US ‘Potential crisis for democracy’: Threats to election workers could spur mass retirements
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SEOUL, South Korea (AP) — Health officials and experts in Asia have welcomed U.S. plans to share 500 million more doses of the Pfizer vaccine with the developing world, but some say it would take more than donations alone to address huge vaccination gaps that threaten to prolong the pandemic. President Joe Biden was set to make the announcement Thursday in a speech before the start of the Group of Seven summit in Britain. Two hundred million doses — enough to fully protect 100 million people — would be shared this year, with the balance to be donated in the first half of 2022, according to a source familiar with the matter who confirmed the news of the Pfizer sharing plan.
State and local election offices fear they are set to face a wave of retirements and resignations after confronting the dual burdens of a pandemic and a rise in conspiracy-fueled threats.
A— the people responsible for running polling places, maintaining voter rolls and counting and certifying the results of elections — found that roughly one-third were either very or somewhat concerned about “being harassed on the job” or “feeling unsafe at work” during the 2020 election cycle. Nearly 4-in-10 respondents in the survey, which was conducted by the Brennan Center for Justice and Bipartisan Policy Center, reported the same level of concern about “facing pressure to certify election results.”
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Election workers and watchdogs say that after these officials preserved the integrity of the 2020 election despite enormous pressure from former President Donald Trump and allies, the climate could kick off a “brain drain” in their field that would pose a threat to the administration of future elections if longtime election workers are replaced by those with less experience — or by believers in the conspiracy theories about the 2020 results Trump and his allies promote.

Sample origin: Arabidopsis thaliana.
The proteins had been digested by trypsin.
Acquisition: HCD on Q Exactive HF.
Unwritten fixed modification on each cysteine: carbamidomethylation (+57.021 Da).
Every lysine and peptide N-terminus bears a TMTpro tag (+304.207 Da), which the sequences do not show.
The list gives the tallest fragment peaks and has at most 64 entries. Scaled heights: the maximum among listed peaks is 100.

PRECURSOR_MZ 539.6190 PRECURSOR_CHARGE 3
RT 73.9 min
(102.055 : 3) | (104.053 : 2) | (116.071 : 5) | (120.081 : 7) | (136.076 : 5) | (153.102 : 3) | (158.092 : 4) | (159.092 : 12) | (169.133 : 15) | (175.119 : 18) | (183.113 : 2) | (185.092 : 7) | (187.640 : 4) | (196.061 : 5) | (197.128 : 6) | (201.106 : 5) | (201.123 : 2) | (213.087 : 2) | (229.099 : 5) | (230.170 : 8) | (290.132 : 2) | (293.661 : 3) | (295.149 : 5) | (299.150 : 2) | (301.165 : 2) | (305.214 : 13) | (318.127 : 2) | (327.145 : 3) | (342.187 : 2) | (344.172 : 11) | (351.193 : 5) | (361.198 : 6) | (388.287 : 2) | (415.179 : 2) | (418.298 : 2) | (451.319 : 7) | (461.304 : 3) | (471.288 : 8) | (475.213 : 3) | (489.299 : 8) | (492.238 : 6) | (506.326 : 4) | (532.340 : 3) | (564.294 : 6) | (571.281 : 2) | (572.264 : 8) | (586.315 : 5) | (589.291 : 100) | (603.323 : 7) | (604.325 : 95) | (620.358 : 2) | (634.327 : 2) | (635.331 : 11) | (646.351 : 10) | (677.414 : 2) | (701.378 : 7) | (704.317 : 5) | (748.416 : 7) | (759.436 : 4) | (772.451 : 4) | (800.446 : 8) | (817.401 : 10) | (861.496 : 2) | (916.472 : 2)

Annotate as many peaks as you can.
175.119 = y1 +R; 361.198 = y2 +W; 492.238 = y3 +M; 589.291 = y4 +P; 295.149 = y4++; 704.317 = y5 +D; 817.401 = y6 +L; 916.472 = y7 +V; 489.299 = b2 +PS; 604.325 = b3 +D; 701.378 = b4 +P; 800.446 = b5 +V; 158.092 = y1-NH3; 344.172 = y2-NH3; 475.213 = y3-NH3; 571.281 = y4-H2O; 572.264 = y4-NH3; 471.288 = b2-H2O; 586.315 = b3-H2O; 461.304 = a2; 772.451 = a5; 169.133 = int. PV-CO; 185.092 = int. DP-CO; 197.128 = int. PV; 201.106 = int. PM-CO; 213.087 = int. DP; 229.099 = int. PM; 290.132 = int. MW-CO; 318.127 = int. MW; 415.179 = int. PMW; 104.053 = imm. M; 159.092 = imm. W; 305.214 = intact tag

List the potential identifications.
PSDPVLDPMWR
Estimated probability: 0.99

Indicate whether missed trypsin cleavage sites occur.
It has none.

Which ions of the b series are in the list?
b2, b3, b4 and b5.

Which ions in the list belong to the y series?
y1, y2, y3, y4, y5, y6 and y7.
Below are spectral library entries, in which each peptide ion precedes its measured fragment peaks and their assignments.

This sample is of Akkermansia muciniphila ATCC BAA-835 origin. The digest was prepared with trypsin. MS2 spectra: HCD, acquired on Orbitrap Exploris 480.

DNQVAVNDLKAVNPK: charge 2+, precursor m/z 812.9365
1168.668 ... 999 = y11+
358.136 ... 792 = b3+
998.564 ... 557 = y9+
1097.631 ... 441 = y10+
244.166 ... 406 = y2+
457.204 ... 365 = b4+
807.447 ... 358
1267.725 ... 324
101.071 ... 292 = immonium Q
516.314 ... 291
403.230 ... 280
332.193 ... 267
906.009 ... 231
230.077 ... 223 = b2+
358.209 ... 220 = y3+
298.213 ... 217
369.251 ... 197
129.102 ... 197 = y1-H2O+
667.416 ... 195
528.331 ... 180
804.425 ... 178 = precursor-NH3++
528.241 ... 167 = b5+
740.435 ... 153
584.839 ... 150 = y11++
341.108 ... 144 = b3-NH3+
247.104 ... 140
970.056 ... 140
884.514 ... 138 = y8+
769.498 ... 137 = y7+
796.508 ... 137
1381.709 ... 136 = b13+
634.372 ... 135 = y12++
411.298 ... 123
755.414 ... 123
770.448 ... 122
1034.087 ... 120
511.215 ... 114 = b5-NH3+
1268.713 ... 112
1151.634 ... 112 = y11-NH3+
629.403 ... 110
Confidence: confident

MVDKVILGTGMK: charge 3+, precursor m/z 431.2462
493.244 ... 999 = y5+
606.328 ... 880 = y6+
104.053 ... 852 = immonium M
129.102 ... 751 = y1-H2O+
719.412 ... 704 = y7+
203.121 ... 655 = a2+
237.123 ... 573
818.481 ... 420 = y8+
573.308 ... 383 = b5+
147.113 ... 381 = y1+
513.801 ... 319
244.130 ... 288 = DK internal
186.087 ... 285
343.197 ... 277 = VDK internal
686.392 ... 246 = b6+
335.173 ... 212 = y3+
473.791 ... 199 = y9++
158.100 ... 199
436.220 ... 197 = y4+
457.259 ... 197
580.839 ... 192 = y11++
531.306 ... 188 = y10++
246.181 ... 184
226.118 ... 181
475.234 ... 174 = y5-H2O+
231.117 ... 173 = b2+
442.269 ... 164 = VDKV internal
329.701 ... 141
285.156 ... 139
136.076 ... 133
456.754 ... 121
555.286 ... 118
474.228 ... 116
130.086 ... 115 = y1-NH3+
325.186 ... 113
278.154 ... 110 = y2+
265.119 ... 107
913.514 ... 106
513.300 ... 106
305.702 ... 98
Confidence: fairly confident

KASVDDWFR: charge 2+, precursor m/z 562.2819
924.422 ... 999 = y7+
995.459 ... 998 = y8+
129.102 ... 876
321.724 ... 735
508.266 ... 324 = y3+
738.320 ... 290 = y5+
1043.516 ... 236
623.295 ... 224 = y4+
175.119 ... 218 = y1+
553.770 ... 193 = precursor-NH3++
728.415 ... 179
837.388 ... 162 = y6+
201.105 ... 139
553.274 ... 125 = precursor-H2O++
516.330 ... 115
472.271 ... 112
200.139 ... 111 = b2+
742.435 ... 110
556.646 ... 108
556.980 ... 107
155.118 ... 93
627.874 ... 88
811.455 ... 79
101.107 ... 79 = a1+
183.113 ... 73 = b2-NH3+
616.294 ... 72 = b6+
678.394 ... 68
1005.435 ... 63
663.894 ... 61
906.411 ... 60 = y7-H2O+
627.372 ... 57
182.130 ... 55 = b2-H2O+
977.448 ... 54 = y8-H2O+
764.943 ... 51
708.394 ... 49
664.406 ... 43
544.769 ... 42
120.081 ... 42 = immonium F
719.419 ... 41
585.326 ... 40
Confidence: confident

“What is normally a fairly obscure administrative job is now one where lunatics are threatening to murder your children,” said Al Schmidt, one of the three members of Philadelphia’s city board of elections. Schmidt, a Republican, announced in January that he will not seek reelection to his post in 2023. “That is not something anyone anticipates or signs up for.”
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There is no shortage of job openings for local election officials in Michigan. It's the same in Pennsylvania. Wisconsin, too. After facing threats and intimidation during the 2020 presidential election and its aftermath, and now the potential of new punishments in certain states, county officials who run elections are quitting or retiring early. The once quiet job of election administration has become a political minefield thanks to the baseless claims of widespread fraud that continue to be pushed by many in the Republican Party. The exits raise a pressing question: Who will take these jobs? Barb Byrum, clerk of Ingham County, Michigan, has an idea.
The decentralized nature of American elections means that there is no body or agency tracking election worker retirements right now. But conversations with a half-dozen experienced officials, as well as reporting on growing vacanciesand , points to many headed for the doors.
“It's a big challenge and, I think, a potential crisis for democracy,” said Lawrence Norden, the director of the election reform program at the Brennan Center, a left-leaning think tank. “The real question is: Who replaces them when they leave?”
Retirements after an election are normal for administrators, especially after running a presidential vote. But the aftermath of the 2020 election has felt different to experienced administrators — most notably because of the threats election workers are still facing.
Schmidt said he already decided before this election to not run for another term as commissioner in 2023, but the threats he has faced“certainly confirms for me that it was the right decision.”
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“I think that the big danger here is especially if those positions — which, again, are typically pretty obscure — are targeted to replace those professional election administrators with partisan political operatives whose job it is to undermine confidence” in the electoral system, Schmidt continued.
Protests have become more common as well. Florida’s local election supervisors met this week in Tampa at their semiannual conference. The conference, which sometimes delves into highly technical issues, usually attracts little attention.